“Obviously, turkeys are in a different state of the breeding season depending on where I hunt, but this date has really stood out. In Wisconsin, it usually falls before peak breeding, when gobblers aren’t entirely henned-up. If I’m in Kansas or Missouri, I’m usually striking birds later in the morning after they’ve lost some hens. Regardless of location, I take basically the same approach. I used to do a lot of run-and-gunning, looking for that one ultra-hot tom ready to play the game,” Lovett says. “That obviously can, and does, work. But I also noticed that I was bumping a lot of birds that I might otherwise have killed had I been more patient. Now, I spend more time trying to move discreetly toward turkeys that are gobbling but not moving, and just trying to mimic the sounds of hens as naturally as I can. Usually, I can get close enough to pull the gobbler in. That seems to be the most effective, regardless of how toms are behaving.”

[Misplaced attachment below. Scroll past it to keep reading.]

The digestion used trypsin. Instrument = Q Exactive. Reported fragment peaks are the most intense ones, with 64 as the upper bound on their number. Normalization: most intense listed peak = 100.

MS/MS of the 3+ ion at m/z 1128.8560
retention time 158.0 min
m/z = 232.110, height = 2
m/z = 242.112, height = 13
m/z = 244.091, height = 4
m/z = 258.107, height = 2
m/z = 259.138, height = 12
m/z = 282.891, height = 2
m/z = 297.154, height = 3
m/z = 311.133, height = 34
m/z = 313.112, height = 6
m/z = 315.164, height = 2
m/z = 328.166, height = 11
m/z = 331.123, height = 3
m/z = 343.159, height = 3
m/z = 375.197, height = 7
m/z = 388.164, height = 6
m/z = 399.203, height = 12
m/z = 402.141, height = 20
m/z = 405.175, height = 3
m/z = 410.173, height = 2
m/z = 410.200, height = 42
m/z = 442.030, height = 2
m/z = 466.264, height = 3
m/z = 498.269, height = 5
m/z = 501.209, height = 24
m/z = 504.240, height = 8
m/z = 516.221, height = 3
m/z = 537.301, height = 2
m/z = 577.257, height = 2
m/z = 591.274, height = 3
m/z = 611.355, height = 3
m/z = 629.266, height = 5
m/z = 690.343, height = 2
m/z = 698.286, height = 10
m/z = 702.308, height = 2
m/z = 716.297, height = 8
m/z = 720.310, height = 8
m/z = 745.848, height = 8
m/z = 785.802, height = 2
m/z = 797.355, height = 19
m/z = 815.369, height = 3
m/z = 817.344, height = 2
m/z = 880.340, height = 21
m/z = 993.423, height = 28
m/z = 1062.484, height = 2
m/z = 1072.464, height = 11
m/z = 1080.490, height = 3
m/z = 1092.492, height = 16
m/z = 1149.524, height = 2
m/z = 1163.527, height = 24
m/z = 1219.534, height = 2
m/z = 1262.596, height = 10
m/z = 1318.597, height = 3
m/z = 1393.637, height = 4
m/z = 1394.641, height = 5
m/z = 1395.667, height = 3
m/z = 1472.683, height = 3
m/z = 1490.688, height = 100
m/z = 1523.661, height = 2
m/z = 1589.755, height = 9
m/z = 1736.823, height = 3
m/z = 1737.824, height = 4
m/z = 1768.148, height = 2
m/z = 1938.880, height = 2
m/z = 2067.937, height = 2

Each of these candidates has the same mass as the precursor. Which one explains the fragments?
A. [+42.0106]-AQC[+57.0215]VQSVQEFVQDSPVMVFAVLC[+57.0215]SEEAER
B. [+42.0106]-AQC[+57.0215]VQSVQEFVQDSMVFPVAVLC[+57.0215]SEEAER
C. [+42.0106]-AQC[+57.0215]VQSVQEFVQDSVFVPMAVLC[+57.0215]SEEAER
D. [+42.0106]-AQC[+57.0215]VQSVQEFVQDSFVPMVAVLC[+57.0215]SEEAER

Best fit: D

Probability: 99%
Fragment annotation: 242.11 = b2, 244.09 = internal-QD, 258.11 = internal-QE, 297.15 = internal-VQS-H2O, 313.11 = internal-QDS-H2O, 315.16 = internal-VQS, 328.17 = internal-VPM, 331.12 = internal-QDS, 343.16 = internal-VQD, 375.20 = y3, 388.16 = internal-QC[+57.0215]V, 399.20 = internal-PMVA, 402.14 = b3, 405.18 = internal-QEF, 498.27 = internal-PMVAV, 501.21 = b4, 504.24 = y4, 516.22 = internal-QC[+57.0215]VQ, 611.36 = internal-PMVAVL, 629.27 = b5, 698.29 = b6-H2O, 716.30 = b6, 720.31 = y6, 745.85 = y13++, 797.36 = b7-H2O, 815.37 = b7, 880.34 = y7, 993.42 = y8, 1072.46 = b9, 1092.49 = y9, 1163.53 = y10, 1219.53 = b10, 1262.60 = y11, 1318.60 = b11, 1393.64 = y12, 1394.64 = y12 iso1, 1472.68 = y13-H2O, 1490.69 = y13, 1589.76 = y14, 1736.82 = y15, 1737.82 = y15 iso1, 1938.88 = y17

Best Day of the Strut #5: April 30

A hunter kneels on pine needles in the woods showing off a tom turkey.
F&S hunting editor, Will Brantley, with public-land tom. Will Brantley

Almost all the experts I talked to do at least some of their hunting on public land, and choosing that type of real estate comes with an inherent challenge—namely, competition from other hunters. Tom Weddle, above, chooses to dive into the fray by joining others for the excitement of opening day. Today’s expert, F&S hunting editor Will Brantley, takes a different tack on the same problem by simply going when there’ll be less chance of interference. “There’s no doubt that fewer people hunt on a weekday compared to a weekend,” he says. “And when I hear a gobbler, I want to be able to go after him without worrying about another hunter with the same thought. That’s why I picked today as my go-to, for no other reason than it’s a Tuesday during a good general time frame for our area.”